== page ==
After his public remarks, I asked Aznar, who is a founder of the Friends of Israel Initiative, whether Israel delegitimizers have been inspired by Obama’s public animus to the Jewish state. He replied that when there is an opportunity, Israel’s delegitimizers grab it. (He also contends that things are better now between the U.S. and Israel, reflecting some observers’ misperception, I would argue, that the absence of public shouting matches denotes a more productive relationship.)

Eli’s piece provides more support for the unfortunate conclusion that Obama’s disinterest in human rights and yearning to remove conflicts with rivals and foes (even at the price of sacrificing our own interests) is leaving our friends bewildered. He explains with regard to Nemtsov :

“Russians do not know what Obama thinks about human rights and democracy,” he told a conference held by the Foreign Policy Initiative.

The criticism from Mr. Nemtsov highlights the Obama administration’s approach to improving relations with Russia that critics say has neglected past U.S. priorities for Russia, such as advancing democracy and the rule of law. Instead, the administration has sought to win Russian cooperation with U.S. goals at the United Nations, to sanction Iran and to win cooperation for U.S. military operations in Afghanistan.

Here’s the stunner, conveyed by Eli:

In the meeting, Mr. Nemtsov presented Mr. Obama with a copy of a 2005 Senate resolution co-sponsored by then-Sen. Obama condemning the arrest of Mikhail Khodorkovsky, a Russian oligarch who was detained in 2005 on charges widely considered to be political retaliation from Mr. Putin, who was then Russia’s president.

Mr. Nemtsov said the president’s face had no expression when presented with the old resolution. He only said, “I know.”

“I was disappointed,” Mr. Nemtsov said of the encounter with Mr. Obama over Mr. Khodorkovsky. “I talked with [White House Russia specialist] Michael McFaul about that. He had a clear position about this case; he agreed with me. I don’t think Obama had a clear position. If Obama had this position, I am sure he would have responded.”

Think about that. The leader of the Free World is presented with information about one of the most highly publicized Russian human-rights violations and expresses no emotion or even interest in it. Can you image any other U.S. president reacting in this way?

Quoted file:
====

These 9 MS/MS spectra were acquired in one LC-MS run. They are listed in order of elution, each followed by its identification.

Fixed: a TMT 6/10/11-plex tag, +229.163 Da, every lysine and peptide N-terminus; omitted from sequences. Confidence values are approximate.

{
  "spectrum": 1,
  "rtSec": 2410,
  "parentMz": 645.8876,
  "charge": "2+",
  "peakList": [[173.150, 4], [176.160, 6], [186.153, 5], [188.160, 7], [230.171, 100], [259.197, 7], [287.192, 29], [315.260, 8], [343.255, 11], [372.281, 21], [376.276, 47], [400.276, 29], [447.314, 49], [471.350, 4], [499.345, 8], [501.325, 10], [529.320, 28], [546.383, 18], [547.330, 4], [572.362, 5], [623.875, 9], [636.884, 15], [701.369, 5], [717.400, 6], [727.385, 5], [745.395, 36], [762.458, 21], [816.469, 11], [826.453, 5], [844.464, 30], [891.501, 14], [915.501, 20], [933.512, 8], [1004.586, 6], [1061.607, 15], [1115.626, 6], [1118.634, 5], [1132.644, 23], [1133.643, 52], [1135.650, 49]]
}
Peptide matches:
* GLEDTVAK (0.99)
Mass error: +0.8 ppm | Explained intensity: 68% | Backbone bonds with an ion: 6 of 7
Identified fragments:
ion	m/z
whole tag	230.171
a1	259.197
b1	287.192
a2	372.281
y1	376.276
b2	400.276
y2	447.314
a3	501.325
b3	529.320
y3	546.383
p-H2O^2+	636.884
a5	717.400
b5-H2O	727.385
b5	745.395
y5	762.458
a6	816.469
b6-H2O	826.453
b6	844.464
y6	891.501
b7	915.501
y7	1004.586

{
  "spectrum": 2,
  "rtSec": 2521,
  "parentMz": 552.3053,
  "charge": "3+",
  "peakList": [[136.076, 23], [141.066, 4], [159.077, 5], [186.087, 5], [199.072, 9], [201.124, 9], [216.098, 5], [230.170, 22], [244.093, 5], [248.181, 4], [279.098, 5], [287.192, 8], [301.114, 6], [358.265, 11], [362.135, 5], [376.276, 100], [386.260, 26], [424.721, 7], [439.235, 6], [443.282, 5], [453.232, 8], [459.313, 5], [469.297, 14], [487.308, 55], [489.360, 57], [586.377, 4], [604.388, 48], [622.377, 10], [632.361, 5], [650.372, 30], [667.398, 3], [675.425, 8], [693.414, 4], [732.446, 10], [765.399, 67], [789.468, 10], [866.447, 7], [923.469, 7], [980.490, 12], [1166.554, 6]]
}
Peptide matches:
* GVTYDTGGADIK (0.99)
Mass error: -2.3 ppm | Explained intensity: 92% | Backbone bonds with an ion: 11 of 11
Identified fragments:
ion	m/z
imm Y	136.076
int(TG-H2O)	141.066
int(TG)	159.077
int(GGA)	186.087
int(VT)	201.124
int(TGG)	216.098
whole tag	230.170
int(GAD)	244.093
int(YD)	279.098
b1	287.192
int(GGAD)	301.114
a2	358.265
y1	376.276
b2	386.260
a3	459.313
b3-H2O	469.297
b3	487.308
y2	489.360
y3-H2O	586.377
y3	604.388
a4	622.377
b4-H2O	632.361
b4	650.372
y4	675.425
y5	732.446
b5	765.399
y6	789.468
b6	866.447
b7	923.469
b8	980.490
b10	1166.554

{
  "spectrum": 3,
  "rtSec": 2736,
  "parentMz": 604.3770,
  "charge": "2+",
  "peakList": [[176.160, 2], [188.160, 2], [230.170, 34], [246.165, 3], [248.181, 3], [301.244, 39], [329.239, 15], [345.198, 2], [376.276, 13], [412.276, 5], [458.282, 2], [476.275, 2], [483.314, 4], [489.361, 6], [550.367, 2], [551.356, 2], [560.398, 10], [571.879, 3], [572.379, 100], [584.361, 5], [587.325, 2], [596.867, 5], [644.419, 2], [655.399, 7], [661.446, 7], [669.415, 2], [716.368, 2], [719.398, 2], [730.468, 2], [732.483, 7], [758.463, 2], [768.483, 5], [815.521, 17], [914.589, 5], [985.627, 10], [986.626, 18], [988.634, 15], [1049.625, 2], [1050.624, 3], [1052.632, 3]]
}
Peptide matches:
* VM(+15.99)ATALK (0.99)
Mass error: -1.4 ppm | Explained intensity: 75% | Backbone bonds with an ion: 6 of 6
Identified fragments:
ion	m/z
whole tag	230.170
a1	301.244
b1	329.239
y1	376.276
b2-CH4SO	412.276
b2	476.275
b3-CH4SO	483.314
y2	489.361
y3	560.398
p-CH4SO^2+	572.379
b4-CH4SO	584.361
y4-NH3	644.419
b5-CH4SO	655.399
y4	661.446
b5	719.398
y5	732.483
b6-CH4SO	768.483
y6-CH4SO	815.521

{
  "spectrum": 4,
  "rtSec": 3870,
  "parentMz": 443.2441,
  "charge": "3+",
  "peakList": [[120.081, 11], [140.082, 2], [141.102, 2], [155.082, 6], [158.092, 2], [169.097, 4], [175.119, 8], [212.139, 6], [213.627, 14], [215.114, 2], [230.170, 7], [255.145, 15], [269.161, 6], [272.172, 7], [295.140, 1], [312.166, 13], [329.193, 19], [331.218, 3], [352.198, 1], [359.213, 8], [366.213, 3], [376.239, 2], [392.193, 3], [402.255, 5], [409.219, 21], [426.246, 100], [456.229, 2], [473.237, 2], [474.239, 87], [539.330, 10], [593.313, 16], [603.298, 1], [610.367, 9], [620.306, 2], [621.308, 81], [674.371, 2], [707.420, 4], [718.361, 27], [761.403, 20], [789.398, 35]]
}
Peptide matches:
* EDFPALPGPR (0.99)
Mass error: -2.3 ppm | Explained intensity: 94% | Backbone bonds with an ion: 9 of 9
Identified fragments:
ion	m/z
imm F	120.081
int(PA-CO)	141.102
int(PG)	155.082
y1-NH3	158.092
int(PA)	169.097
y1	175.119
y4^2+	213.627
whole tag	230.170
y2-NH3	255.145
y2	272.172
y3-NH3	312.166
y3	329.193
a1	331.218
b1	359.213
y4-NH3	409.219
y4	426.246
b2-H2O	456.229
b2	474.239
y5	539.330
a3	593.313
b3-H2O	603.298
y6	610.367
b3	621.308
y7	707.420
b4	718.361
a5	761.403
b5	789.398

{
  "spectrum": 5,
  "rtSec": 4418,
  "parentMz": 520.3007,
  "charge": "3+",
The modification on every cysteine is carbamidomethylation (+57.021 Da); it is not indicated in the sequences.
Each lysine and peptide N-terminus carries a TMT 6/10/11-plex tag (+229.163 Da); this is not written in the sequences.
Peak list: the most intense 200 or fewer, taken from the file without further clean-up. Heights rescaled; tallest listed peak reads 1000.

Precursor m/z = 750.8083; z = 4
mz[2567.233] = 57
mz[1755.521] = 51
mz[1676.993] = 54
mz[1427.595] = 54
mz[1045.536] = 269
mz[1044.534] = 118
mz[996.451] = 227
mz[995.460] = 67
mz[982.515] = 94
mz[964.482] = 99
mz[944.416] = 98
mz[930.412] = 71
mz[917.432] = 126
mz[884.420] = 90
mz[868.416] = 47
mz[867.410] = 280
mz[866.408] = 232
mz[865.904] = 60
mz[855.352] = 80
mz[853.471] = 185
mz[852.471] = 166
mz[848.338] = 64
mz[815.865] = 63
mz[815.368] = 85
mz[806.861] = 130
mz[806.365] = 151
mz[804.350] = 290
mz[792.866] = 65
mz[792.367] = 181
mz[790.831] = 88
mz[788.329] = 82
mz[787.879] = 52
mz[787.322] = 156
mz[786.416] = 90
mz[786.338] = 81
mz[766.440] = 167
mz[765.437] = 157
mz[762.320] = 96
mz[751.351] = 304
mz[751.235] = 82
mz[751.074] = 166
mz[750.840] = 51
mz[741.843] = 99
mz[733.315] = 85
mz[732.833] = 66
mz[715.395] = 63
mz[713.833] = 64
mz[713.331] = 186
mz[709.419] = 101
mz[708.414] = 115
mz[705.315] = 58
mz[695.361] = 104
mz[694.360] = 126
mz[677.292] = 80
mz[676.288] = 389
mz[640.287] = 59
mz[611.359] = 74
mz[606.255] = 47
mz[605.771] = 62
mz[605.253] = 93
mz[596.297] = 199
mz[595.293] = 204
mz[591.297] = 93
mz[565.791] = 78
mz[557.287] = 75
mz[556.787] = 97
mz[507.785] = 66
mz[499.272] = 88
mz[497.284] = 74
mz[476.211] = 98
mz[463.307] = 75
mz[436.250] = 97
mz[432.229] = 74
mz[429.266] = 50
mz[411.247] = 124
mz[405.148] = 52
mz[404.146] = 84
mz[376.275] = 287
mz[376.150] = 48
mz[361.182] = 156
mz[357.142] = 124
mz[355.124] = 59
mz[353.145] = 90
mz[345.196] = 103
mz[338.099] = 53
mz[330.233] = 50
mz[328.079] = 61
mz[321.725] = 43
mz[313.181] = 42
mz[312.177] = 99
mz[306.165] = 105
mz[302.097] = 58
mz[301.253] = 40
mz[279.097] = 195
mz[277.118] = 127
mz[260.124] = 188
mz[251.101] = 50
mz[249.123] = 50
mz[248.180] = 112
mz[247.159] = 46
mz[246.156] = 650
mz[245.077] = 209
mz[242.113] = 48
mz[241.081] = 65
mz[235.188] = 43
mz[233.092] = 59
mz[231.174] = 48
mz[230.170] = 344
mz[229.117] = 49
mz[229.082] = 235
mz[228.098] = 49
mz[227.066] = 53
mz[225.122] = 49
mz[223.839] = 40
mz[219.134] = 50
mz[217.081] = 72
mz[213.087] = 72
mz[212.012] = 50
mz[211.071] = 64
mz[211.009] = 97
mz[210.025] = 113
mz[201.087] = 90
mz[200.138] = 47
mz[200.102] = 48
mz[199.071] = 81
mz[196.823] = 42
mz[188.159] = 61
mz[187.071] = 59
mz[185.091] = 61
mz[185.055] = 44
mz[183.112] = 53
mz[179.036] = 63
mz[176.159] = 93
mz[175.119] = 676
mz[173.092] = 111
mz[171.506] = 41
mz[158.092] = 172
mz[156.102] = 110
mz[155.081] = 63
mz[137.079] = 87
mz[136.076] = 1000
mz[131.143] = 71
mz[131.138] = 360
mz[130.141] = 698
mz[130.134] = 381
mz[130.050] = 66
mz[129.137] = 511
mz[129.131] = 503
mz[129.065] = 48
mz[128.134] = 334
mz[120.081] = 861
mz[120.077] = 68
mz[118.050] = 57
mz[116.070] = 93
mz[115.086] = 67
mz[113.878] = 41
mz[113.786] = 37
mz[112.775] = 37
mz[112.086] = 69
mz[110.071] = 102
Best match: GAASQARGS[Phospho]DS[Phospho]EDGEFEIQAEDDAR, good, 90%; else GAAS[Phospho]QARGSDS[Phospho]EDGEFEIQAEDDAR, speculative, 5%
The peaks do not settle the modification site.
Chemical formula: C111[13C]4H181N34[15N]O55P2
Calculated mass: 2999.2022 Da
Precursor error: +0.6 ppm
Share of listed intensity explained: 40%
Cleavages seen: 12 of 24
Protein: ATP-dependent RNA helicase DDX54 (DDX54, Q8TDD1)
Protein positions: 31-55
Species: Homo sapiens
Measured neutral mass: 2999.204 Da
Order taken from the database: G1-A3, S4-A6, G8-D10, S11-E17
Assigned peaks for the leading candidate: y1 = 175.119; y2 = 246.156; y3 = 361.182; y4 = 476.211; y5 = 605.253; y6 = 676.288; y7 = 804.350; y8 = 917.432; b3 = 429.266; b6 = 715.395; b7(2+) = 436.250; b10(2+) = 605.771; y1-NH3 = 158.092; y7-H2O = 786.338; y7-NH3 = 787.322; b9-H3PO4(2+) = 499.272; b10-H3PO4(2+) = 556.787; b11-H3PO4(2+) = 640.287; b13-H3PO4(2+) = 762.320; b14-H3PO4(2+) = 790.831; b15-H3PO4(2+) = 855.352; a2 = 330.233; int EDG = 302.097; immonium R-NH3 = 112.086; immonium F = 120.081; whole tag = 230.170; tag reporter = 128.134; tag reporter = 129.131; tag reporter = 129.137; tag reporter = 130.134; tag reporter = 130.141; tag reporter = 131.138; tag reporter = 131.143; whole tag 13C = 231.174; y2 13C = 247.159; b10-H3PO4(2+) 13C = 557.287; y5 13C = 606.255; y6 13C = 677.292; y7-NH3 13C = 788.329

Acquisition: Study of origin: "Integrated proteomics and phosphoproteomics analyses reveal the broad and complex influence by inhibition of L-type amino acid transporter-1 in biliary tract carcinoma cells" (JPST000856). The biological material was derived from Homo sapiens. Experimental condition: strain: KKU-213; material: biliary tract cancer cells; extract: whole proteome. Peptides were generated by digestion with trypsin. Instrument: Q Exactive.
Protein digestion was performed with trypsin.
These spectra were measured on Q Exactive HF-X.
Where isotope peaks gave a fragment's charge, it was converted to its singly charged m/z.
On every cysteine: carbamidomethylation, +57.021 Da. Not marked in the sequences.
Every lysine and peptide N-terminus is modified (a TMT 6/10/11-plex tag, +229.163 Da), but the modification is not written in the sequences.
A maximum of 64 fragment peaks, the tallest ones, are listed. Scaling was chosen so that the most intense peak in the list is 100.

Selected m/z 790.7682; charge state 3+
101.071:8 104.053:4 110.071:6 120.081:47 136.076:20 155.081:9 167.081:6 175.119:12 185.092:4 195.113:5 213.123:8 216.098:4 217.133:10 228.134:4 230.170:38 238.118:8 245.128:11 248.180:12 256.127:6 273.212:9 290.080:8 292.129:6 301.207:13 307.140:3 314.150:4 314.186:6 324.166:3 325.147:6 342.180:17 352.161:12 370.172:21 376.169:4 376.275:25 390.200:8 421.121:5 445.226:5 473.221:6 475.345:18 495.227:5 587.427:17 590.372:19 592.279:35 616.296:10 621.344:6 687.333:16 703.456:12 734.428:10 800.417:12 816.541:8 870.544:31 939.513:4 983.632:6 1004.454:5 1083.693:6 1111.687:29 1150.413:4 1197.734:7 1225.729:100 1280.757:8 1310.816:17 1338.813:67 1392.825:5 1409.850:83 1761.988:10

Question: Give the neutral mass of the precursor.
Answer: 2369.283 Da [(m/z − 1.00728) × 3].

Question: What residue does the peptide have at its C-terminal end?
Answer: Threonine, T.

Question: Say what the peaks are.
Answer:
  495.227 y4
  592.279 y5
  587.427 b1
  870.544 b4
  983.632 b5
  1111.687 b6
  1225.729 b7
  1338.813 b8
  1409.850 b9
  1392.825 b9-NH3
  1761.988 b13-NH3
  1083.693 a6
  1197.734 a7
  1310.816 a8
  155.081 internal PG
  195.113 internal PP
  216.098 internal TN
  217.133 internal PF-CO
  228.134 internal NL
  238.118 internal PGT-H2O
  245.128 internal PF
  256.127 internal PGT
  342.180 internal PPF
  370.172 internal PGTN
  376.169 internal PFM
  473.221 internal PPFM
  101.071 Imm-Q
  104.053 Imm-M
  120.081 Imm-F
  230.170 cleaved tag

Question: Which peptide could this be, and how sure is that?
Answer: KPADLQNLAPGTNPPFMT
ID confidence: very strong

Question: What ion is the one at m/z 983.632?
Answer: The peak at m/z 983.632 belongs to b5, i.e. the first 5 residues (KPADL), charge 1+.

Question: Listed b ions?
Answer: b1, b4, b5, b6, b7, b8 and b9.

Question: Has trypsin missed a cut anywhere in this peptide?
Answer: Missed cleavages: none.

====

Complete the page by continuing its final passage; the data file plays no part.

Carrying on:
In sum, the concern that Aznar and Nemstov expresses is one that conservatives have raised for some time: Obama’s lack of resolve and reticence on human rights is leaving allies in the lurch and making the world a more dangerous place. Obama, who is quite enamored of European opinion, would do well to listen to what some of its best representatives are saying.

It struck me in observing the FPI conference yesterday and in reading Eli Lake’s piece on Russian democracy activist Boris Nemtsov, the former Russian deputy prime minister, that there is a a growing realization by those who are and should be friends of America that the U.S. is AWOL when it comes to leading the West and the values the West stands for.

At yesterday’s session, former Spanish president Jose Maria Aznar reminded the audience that America is the “indispensable” nation and bemoaned the president’s decided lack of attention to Europe. (The U.S. is not looking at Europe,” he remarked.) When asked about his concerns regarding the Obama administration, he bluntly responded,

As you know, I am not a supporter of President Obama. … This is the first time the Europeans feel that for the American President, especially after the First and Second World War, Europe is not a priority. It is not an important part of the solution. … A lot of Europeans think Mr. Obama is not an American president. Now, he’s living in a moment of confusion, and disagrees in economic terms. … Politically, leadership is in my opinion weak. Economically, it is a very serious problem. I consider that the current economic American policy is a huge mistake, and in terms of security, it depends.

To send the message that the power, the force, in the sense of the United States, the presence of the United States is necessary to maintain. I hear every day organize and pull out the 19 troops, and another day, no. What is the policy of the United States. It is not possible if you want to maintain the capacity to be the leader in the world.